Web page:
“Kevin … just kind of goes above and beyond the traditional doctor setting,” said Dobbs, who already pays McCallum a retainer to do so.

Dobbs, a prominent broker with Citigroup Institutional Consulting, noted that McCallum visits his house to treat the intense migraines that occasionally hit his wife, Teneen. He also made an afterhours call last summer when Dobbs, 42, summoned him to help a friend who tore an Achilles tendon while playing basketball.

McCallum stabilized the leg so Dobbs’ friend could fly home for surgery.

“I don’t know who else I would have been able to do that with,” Dobbs said.

The practice in Seattle that started the boutique medicine movement charged a $13,000 retainer fee, according to the GAO report.

FirstLine charges lower rates and says it will aim for middle-class patients and above.

Even so, Story knows some patients won’t move to the new practice because of the fee.

“It’s a difficult thing to do in a way because there are some people I’ve taken care of for 25 years who I know can’t afford this,” he said, noting that others might decide against spending the money because they don’t think it would be good value.

He acknowledges that boutique practices like theirs help widen the gap in health care between those who have money and those who don’t.

“If we’re going to pretend that there’s no difference in the health care of say, Mayor Peterson or a guy who lives maybe a short distance away from the City-County Building, that’s ludicrous,” he said. “Of course there is.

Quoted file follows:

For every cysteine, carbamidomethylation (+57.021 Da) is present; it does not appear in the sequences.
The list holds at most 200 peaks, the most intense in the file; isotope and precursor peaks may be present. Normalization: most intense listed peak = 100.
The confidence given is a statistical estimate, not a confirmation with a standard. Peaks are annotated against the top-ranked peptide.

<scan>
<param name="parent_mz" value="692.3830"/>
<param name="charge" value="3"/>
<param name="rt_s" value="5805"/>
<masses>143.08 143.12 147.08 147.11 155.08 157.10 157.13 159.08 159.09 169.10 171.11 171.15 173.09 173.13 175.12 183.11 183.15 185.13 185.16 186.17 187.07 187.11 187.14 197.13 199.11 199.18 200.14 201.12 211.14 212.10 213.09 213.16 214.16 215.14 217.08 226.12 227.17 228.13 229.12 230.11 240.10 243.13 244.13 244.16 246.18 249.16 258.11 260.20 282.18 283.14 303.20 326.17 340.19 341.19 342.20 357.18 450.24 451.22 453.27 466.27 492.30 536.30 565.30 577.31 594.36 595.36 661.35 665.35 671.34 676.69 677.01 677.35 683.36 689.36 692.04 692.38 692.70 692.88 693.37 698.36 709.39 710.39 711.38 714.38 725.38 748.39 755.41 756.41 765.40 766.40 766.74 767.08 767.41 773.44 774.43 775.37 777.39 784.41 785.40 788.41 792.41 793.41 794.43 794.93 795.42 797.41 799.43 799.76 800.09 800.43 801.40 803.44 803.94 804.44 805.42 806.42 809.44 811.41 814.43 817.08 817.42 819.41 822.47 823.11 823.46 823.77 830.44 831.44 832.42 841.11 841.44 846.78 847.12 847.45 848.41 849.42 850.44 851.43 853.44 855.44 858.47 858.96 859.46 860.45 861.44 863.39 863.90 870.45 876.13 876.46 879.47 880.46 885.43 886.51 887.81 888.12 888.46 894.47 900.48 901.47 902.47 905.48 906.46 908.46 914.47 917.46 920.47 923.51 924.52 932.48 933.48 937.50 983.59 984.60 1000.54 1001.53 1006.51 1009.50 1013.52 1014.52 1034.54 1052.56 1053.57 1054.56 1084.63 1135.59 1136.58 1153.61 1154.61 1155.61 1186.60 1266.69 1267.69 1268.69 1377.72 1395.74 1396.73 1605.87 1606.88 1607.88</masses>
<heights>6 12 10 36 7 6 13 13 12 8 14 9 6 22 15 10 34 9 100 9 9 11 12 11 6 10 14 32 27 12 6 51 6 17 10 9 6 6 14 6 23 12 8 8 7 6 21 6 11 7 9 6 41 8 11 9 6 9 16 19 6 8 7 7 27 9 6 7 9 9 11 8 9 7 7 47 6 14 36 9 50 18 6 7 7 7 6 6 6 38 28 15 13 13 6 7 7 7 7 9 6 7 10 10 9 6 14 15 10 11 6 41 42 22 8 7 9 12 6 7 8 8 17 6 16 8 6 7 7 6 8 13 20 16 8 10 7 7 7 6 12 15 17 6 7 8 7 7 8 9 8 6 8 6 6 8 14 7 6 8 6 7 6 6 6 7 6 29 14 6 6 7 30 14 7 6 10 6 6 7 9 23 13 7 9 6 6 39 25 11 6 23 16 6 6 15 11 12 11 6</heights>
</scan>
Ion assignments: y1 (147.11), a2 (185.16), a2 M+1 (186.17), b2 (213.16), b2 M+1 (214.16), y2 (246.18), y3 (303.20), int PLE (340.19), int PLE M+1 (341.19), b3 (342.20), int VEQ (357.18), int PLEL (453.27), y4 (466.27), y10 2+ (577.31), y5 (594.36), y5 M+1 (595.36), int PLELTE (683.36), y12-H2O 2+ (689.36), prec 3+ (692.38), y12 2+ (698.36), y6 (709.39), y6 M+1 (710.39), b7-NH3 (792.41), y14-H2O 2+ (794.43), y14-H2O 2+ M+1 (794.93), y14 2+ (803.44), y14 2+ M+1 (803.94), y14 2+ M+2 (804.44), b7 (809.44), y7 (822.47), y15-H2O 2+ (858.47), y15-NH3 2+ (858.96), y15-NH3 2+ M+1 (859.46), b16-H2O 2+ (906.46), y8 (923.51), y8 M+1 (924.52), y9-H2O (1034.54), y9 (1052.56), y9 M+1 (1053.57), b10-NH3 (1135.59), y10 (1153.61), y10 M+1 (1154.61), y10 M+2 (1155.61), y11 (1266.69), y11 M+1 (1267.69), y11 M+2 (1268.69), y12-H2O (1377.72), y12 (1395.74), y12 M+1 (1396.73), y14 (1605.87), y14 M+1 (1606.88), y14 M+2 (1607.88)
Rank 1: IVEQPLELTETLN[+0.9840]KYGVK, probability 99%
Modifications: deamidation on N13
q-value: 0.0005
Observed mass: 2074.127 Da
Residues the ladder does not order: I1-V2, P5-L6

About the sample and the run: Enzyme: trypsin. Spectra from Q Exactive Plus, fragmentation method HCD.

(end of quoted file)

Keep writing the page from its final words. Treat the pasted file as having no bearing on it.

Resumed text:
“The question is, how do I best serve that, by doing what the government and large insurance companies tell me or by doing what we’re doing and giving money to large Catholic charities?”

Story and McCallum feel they have no choice but to start their new practice. Insurance reimbursement has remained flat while the cost of Story’s malpractice coverage rose $10,000 over the past two years, even though he hasn’t faced a claim in 17 years.

Story also has watched the cost of staff, rent and other overhead spiral upward.

“Good nurses and medical assistants are very much in demand, and when you find good ones, you’re paying for them,” he said. “The way we want to practice medicine, we can’t exist in the current reimbursement world.”

Last summer’s GAO report found that nearly all boutique medicine doctors were primary care physicians, who tend to have larger staff than specialists.

FirstLine wasn’t first to enter the Indianapolis market with this concept. Indianapolis-based Priority Access celebrates its fourth birthday this month, and Private Wellness Group in Fishers started about two years ago.

The boutique practices generate conflicted feelings among colleagues who are part of traditional practices. On one hand, Dr. Thomas Kintanar applauds the ingenuity the doctors show in increasing revenue, a problem many primary care doctors face.

On the other, creating excellent access to health care for all patients is a big problem confronting the medical field, said Kintanar, a Fort Wayne doctor and board member of the American Academy of Family Physicians.

“The boutique practices are a symptom of a health care system that needs to have a very strong re-evaluation,” he said.